A new report has revealed the likely timescales and shape of the UK fitness market’s recovery from the COVID-19 lockdown, finding that nearly 90 per cent of users intend to return to the UK’s gyms and leisure centres.
Using live data provided by organisations from across the sector, the new report, The COVID-19 impact report: the fitness and leisure sector’s path to recovery, has provided an unparalleled view of what the next 12 months may look like for the physical activity industry in the UK.
The work, co-authored by ukactive and 4global Consulting, draws on millions of customer visits captured by the DataHub, alongside data points from across the wider sector, including polling from Leisure-net, Sport England and Savanta ComRes, TA6 Alliance, MyCustomerLens and YouGov.
Using this data, it measures the known impact of COVID-19 on the sector, as well as modelling projections for the sector as a whole.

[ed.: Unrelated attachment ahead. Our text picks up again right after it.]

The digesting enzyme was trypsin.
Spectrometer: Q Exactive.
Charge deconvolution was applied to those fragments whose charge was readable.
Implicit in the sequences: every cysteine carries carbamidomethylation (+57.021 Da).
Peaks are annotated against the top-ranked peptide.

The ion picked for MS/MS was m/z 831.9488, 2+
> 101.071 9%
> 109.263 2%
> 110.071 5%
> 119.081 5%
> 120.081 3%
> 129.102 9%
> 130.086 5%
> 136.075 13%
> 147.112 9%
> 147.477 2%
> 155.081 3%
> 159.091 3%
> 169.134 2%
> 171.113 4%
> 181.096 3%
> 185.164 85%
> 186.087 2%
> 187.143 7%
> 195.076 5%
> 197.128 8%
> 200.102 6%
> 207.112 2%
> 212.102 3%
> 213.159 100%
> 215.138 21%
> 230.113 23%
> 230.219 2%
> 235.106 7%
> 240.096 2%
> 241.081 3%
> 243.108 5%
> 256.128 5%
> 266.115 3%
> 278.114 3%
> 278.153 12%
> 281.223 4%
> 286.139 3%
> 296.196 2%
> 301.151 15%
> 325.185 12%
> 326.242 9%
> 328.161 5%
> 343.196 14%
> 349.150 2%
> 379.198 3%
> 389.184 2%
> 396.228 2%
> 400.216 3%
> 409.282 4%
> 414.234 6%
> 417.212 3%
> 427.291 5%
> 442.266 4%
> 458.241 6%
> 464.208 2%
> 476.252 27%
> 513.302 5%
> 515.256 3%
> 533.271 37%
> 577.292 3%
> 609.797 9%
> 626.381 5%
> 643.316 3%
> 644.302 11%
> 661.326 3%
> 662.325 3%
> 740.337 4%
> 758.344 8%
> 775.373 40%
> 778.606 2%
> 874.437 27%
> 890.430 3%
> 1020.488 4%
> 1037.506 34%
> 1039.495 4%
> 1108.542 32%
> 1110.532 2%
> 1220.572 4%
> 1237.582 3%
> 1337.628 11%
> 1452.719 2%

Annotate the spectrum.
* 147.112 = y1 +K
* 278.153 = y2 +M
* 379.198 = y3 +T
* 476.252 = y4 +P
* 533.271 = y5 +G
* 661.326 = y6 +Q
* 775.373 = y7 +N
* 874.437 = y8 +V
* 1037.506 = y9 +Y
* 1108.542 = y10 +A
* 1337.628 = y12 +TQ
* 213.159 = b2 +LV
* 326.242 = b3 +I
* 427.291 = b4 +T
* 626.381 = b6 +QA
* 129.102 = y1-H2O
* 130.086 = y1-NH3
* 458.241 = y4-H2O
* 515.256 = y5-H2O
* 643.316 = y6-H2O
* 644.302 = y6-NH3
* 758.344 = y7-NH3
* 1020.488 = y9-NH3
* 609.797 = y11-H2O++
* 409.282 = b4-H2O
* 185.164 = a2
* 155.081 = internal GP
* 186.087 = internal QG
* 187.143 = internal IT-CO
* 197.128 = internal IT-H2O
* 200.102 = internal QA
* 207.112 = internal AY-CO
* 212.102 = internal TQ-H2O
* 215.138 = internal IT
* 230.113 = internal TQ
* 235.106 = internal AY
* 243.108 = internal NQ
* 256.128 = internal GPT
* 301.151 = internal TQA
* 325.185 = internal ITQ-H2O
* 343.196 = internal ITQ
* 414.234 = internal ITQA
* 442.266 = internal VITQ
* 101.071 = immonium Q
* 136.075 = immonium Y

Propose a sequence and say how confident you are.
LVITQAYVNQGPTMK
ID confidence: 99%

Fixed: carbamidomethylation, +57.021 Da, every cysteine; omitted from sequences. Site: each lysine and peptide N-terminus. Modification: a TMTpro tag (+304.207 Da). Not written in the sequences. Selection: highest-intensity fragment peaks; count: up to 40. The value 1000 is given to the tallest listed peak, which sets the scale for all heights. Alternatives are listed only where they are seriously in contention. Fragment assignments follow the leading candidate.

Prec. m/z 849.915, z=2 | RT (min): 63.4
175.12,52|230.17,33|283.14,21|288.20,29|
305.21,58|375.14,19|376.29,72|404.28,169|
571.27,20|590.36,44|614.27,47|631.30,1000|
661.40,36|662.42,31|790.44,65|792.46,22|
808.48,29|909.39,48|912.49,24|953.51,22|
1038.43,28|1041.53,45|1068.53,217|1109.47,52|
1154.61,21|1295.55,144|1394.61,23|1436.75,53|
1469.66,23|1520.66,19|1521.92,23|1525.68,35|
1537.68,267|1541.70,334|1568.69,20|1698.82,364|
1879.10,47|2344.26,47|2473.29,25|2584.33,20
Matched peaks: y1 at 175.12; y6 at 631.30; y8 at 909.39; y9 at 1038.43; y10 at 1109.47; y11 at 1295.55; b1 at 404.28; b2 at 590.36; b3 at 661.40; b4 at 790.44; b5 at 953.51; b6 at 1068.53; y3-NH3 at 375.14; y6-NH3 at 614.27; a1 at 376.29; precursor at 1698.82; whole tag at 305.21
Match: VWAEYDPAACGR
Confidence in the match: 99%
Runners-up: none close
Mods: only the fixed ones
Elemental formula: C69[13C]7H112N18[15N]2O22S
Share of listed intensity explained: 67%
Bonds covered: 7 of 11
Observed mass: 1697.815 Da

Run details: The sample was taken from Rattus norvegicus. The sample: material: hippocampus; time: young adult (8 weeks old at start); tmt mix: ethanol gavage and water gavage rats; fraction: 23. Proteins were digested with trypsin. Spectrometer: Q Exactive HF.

Predicting the future
Future modelling, which predicts throughput after lockdown is relaxed and facilities are allowed to open, takes into consideration potential restrictions, including 50 per cent capacity, no access for participants aged 70 and over, no swimming lessons and no team sports.
Assuming that these restrictions are in place for three months after lockdown ends [assumed as early July for the sake of the model], by the first week of January 2021 it’s estimated that the industry will have stopped ‘recovering’, with throughput reaching a new normal at 2 per cent lower than 2019 levels.
This is estimated to be over 7 per cent lower than the industry would have achieved if COVID-19 had not happened, compared to 2021 projections.